Perceptions about Institutional Quality and Preferences for Economic Redistribution

About this Session

Time

Wed. 10.04.'24 15:25

Room

Speaker

Abstract:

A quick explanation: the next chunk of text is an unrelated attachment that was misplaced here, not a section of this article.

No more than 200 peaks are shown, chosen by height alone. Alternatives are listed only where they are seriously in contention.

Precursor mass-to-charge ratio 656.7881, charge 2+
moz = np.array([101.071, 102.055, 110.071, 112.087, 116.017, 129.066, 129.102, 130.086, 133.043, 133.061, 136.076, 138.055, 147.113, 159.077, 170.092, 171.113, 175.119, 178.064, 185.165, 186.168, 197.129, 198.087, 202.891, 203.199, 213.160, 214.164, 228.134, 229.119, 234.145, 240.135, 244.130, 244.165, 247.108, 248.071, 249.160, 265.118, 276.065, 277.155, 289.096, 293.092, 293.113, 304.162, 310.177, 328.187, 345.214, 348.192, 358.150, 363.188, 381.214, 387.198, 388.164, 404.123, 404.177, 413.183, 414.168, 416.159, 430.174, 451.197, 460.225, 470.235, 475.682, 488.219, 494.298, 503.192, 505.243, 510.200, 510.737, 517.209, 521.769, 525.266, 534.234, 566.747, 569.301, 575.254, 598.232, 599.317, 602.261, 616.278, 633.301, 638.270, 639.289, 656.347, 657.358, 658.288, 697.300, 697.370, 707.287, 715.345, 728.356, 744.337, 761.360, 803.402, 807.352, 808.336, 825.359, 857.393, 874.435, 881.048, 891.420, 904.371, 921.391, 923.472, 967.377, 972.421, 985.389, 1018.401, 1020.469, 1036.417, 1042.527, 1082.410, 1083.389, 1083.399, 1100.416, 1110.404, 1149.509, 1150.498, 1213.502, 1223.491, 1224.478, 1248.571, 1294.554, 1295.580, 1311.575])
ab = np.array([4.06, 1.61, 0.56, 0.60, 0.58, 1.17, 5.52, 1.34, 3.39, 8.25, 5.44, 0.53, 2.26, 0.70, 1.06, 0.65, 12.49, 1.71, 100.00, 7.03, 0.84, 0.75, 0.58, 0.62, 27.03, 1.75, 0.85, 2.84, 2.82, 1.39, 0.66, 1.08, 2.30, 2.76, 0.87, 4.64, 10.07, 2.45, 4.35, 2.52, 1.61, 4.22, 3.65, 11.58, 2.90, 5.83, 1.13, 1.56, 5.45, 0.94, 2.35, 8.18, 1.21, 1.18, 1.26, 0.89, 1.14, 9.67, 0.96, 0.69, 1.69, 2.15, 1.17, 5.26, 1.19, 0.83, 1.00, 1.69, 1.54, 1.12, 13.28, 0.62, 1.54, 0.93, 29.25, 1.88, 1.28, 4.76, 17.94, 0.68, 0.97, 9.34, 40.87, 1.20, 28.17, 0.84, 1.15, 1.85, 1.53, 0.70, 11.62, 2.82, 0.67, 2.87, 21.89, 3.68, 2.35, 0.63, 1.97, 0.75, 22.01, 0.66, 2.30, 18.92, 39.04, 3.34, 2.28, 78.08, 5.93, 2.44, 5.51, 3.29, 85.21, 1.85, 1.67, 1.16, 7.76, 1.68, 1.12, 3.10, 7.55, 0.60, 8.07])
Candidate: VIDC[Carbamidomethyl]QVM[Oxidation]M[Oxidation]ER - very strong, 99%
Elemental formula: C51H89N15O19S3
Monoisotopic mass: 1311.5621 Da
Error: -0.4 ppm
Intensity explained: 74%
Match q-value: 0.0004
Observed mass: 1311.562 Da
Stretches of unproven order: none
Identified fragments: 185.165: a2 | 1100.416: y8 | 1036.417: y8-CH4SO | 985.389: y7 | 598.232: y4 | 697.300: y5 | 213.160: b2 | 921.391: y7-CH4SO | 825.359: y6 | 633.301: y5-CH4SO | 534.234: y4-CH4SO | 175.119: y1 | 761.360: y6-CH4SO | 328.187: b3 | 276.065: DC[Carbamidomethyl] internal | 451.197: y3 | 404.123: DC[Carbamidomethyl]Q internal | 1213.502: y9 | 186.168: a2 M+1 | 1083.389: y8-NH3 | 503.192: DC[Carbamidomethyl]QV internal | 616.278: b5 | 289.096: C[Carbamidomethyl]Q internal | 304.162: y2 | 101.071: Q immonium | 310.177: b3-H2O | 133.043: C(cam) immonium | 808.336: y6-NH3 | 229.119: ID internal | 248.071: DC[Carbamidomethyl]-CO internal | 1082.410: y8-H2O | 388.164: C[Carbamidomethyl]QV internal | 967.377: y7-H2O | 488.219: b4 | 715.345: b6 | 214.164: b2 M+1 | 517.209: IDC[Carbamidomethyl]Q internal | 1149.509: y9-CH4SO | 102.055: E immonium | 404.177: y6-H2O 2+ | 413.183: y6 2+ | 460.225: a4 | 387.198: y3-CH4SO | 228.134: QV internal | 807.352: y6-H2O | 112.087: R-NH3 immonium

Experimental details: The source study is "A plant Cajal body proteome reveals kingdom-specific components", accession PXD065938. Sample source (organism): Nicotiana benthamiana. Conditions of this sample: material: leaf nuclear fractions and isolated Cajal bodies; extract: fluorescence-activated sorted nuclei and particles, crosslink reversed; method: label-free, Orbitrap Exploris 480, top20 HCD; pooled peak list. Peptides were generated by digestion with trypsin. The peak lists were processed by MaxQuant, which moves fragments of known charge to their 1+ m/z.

This project examines the impact of perceptions about the quality of government on support for state sponsored redistribution. While existing scholarship has identified a number of factors that shape welfare state attitudes, individual evaluations of institutional quality have received relatively little attention. This omission is problematic because many countries around the world suffer from severe governance problems. I seek to address this gap by studying the way in which exposure to information about institutional inefficiency affects views on the role of the state in alleviating socio-economic inequality. To do this, I run a survey experiment embedded in a conjoint experiment in the United Kingdom, Sweden, and Poland. This empirical strategy allows me to explore how respondents’ support for state-sponsored redistribution changes in response to their being primed to think about the quality of the institutional apparatus in their country. I begin by presenting participants with information about the misuse of state funds allocated to social benefits. I proceed to assess whether perceptions about the quality of government affect citizens’ preferred policy interventions and policy designs. I first examine their support for state-sponsored redistribution, their belief that the government should bear the greatest responsibility for reducing economic inequality, and their willingness to turn to other actors. Crucially, I also explore the interaction between perceptions about institutional quality and respondents’ income, education, labor market risk, and political ideology. I then check if exposure to information about institutional inefficiency induces people to embrace specific policy designs that might be more or less susceptible to fraud. In a last step, I focus on other forms of inequality-alleviating policies, testing if citizens embrace measures to reduce economic inequality that take place outside the realm of the welfare state.